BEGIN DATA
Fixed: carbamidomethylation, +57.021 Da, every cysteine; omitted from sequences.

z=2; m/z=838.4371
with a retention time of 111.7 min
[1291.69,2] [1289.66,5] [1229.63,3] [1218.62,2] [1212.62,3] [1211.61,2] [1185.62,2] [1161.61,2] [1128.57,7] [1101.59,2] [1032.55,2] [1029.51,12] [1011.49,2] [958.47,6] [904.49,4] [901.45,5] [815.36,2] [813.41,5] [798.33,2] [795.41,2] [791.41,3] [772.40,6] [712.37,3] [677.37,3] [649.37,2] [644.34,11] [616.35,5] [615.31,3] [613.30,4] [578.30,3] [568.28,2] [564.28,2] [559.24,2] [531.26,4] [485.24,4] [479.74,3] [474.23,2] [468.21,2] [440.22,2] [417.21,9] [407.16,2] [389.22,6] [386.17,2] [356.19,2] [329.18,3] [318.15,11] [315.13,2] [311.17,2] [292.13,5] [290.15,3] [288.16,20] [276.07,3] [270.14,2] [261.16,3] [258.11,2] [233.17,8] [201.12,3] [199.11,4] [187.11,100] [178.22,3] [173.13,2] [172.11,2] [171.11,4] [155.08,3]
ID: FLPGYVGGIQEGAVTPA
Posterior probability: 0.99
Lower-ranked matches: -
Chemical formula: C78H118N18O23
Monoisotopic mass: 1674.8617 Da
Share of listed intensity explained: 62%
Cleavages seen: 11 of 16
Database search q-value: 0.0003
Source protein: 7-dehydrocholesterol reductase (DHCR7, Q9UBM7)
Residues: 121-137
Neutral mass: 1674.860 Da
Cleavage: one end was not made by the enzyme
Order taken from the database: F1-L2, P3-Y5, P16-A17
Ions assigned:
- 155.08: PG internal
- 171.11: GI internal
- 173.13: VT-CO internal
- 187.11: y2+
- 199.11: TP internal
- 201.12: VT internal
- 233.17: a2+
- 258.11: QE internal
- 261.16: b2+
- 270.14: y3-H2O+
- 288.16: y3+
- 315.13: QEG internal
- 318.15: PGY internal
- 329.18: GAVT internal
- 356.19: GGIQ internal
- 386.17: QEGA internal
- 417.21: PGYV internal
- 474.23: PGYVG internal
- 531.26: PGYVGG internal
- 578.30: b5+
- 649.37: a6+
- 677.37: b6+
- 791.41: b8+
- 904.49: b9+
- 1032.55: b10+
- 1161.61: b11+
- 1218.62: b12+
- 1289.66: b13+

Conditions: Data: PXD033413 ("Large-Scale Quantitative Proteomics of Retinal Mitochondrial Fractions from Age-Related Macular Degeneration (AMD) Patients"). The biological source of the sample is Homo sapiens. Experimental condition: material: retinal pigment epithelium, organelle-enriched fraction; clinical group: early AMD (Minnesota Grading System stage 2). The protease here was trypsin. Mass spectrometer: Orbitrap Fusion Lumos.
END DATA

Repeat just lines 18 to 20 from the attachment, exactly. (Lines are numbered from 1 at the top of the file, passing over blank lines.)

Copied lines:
Ions assigned:
- 155.08: PG internal
- 171.11: GI internal